Kentucky Department of Agriculture by lonyoo


									                               Kentucky Department of Agriculture
                     Office of Agriculture Marketing and Product Promotion
                               2008 Annual Farmers’ Market Report
                     Submitted by Janet Eaton, Farmers’ Market Specialist
                                        September 1, 2008


Farmers’ markets continue to provide a local, low-input marketplace for Kentucky farmers and
entrepreneurs. These markets are even more important today as a source of reasonably priced,
wholesome food. With travel limited by high gas prices and record high food prices, more
consumers are shopping their local farmers’ market than ever before.

KDA continues to provide excellent support for farmers’ markets and contributes significantly to
their growth both in numbers and sales. The KDA provides technical assistance in all areas of
farmers’ markets from help in starting a market to helping markets deal with vendor disputes.
KDA’s partnerships with the University of Kentucky Cooperative Extension Service and the
Department for Public Health’s Food Safety Branch continue to result in better assistance to
vendors, more educational opportunities, and more responsive regulations.

                                       SUMMARY OF ISSUES

Data Collection
One of the most valued services KDA offers is the yearly data collection as part of the annual
registration. Available to all in this annual report, this data helps markets get a picture of where they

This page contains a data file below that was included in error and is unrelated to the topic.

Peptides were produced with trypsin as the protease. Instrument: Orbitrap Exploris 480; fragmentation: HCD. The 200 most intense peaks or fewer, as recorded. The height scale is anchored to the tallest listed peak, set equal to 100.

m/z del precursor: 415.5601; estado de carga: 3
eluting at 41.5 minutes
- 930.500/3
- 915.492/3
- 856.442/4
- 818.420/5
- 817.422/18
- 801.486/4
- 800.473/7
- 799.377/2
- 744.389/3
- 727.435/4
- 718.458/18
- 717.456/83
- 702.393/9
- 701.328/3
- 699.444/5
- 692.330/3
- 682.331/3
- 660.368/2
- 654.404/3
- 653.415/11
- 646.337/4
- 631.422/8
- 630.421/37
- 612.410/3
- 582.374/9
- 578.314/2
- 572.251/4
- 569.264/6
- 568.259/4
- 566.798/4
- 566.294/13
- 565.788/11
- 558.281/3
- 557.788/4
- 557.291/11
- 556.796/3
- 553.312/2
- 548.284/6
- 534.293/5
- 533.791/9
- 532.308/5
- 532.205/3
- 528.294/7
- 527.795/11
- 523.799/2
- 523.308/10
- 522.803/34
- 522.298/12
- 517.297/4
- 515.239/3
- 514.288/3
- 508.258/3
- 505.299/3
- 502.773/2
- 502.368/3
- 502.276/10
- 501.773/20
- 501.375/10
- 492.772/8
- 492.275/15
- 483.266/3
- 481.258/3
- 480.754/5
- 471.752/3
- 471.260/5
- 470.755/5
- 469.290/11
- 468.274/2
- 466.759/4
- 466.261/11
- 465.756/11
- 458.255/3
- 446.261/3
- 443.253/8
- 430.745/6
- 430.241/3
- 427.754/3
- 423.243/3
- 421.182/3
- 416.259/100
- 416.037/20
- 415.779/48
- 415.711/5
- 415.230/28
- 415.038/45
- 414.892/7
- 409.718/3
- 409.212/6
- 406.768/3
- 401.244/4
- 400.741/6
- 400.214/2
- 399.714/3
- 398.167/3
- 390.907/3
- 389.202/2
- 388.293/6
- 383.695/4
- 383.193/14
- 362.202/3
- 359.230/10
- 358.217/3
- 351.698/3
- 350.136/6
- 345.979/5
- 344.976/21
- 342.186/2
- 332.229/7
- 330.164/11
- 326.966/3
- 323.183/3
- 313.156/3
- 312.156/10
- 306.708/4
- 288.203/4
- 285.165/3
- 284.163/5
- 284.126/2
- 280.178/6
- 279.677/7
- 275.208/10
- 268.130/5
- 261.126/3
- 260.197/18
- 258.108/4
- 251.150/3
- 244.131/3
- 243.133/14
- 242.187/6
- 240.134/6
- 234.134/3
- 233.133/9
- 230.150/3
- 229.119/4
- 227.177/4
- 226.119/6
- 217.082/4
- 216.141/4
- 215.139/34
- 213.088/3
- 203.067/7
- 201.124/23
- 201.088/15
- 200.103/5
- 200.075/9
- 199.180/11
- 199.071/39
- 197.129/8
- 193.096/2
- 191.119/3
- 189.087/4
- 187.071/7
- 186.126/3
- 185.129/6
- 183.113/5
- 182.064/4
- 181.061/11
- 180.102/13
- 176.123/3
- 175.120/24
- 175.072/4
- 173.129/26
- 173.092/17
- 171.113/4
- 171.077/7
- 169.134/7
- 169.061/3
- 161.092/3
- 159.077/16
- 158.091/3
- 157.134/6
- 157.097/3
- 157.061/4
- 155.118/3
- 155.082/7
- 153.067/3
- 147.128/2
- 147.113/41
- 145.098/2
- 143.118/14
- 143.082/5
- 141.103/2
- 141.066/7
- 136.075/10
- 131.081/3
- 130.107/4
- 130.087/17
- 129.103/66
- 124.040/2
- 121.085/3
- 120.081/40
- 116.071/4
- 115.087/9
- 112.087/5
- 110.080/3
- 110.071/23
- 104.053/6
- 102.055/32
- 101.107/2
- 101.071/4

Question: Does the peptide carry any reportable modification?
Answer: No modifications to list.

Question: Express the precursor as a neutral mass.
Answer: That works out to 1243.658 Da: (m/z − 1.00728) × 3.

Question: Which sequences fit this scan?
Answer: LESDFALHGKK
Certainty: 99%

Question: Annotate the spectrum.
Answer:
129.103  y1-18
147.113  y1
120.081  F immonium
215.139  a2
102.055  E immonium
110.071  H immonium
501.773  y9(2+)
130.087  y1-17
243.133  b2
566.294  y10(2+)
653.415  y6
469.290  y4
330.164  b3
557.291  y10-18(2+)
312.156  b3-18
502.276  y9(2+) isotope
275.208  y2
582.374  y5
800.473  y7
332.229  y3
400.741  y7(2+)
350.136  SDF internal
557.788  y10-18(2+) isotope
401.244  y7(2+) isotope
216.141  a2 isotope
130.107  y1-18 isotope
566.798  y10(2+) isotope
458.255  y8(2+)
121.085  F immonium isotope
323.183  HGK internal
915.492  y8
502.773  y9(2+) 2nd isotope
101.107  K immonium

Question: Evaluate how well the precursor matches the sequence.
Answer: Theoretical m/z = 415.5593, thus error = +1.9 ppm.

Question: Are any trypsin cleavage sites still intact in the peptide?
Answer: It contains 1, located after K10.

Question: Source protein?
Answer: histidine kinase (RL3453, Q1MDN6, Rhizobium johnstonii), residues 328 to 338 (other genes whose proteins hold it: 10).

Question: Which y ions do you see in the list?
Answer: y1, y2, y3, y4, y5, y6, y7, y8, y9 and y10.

might improve as well as helping new markets know what others are doing around the state. The
data enables those working with markets both in Kentucky and elsewhere to predict trends and gain
historical perspective on Kentucky’s farmers’ markets. The UK College of Agriculture’s College of
Agriculture Economics will provide further, in-depth study of the data later this year to provide a
more scientific analysis.

Strength of KFMA
The Kentucky Farmers’ Market Association, Inc. was formed in 2006 to be a voice for farmers’
markets and vendors. The KFMA continues to seek funding for projects and monies to have some
staffing. I provide the KFMA with staffing services at this time, including writing and publishing the
quarterly newsletter, mailing out renewal notices and other member notices, Web updates, and
answering e-mail. I have also written a couple of grant applications for them, including one to
USDA for the Farmers’ Market Promotional Program. That grant asks for funds to place EBT/debit
machines at a few selected rural markets to determine the feasibility of this technology for rural
areas. The second part of the grant asks for funds to determine the economic impact of the new
sampling protocol at markets. The grant asks for project managers for both projects. We have yet to